Tuesday, November 15, 2011

Adventures in Fruit

The theme of this week has been "Adventures in Fruit." After having a positive, if messy, experience with a pomegranate, (and because the berries I normally love are out of season and not looking especially delicious right now) I decided to sample a few unfamiliar fruits this week. Well, two, actually. That is, I daresay, quite enough fruit adventure when it involves watching You Tube videos to figure out how to peel and eat said fruit.

Fruit number one was a persimmon. The preparation was quick and easy, but the gustatory experience was, shall we say, less than optimum. YUCK! I know now that I had a hachiya persimmon, which tastes bitter and leaves your mouth feeling "furry" if you eat it before it's ripe. Which I, unfortunately, did. I may try one again sometime, but not soon.

Understandably, the huge, impressive looking pomelos sat on the counter for several days while my taste buds and my sense of adventure recovered from the persimmon fiasco. Today was the day to peel the pomelos. They are about twice the size of a grapefruit and the taste is similar, although milder. Normally, I have to add sugar to enjoy grapefruit; these I could eat with no added sugar. The pith is quite spongy and pillowy. I found the texture entrancing and spent more time than I'd like to admit poking at it. If you've got kids, I can pretty much guarantee that they'll want to touch the peels. The verdict is: time-consuming and somewhat messy to peel (though not nearly as messy as a pomegranate), but delicious.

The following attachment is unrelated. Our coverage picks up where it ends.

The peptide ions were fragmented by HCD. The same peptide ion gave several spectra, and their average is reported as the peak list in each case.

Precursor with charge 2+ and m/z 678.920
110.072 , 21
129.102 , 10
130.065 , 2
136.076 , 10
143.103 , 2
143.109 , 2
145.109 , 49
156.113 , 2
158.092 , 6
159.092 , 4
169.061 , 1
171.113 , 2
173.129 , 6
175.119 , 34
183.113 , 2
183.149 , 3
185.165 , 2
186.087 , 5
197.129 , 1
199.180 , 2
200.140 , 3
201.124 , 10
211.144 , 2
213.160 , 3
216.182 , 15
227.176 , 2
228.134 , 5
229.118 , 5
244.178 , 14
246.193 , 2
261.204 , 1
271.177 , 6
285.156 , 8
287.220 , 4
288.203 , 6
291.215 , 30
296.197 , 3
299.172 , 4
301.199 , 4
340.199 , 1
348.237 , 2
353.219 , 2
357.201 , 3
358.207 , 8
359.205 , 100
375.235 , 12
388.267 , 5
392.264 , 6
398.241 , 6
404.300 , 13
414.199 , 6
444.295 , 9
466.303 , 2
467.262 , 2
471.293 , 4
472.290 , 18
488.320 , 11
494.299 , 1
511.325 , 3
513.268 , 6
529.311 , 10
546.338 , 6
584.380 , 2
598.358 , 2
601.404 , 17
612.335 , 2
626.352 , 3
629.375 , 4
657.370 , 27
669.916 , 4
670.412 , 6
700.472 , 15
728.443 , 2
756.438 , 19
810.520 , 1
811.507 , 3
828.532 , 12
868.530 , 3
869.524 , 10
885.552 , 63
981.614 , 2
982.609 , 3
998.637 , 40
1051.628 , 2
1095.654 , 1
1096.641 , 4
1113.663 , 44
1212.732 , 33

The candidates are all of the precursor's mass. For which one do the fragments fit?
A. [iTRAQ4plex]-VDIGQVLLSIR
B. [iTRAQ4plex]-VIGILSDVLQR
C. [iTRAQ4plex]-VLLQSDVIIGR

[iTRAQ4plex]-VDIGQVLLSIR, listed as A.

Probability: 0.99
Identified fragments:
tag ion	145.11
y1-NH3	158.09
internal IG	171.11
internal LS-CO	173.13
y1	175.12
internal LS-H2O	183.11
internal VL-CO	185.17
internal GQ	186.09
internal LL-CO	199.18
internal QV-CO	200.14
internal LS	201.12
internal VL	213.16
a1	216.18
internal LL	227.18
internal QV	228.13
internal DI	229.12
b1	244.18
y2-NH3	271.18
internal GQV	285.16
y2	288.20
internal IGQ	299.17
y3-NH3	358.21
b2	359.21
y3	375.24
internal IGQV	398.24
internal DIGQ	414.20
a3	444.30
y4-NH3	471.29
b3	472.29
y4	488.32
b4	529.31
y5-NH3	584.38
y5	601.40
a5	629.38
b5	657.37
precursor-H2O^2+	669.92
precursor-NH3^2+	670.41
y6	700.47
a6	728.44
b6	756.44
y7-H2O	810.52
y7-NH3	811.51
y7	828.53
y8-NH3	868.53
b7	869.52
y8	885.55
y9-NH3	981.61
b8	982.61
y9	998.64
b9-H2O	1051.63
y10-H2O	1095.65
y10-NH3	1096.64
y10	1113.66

The following pictures will show how to peel a pomelo:

Step One:

Cut off the top and score all the way around so that the peel can be divided into quarters.

Step Two:

Sort of like peeling a grapefruit--slide fingers between the fruit and the peel on each quarter until you've got something that resembles a blooming flower. Then, and this is crucial, be sure to stop and take a picture.

Step Three:

Remove fruit from the peel.

Step Four:

This is the messy and time-consuming part of the process. Divide into sections as you would a grapefruit or an orange. Peel off the white stuff. Toss the large pile of pith and peel that's left over.

Step Five:


For me, the downside of being (mostly) unemployed is mainly about the whole having no money thing, and also the isolation that comes from living in a new city AND having no job, and thus no co-workers and potential friendships. Surprisingly, though, to a person who has not gone for more than a couple of weeks between jobs since around 1984, this time off has been a blessing. I'm not gonna lie--I've had some truly epics naps and my fair share of pajama days. But I'm also refining my career focus and developing some skills that will help me be a better teacher. Between naps, I'm making serious progress through my tottering TBR pile (including all those teaching books that I buy but never find time to read while I'm actually teaching), studying Spanish, and finding out without a doubt that I make a much better teacher than a housewife. My part-time tutoring jobs are letting me keep a toe in the water until I can get back in the classroom. And I miss teaching, most days, anyway. But I'm also learning to appreciate the freedom to do the things that require a little extra time. Like peeling a pomelo.

1 comment:

Jenny said...

Ella enjoyed this post and we think you should see this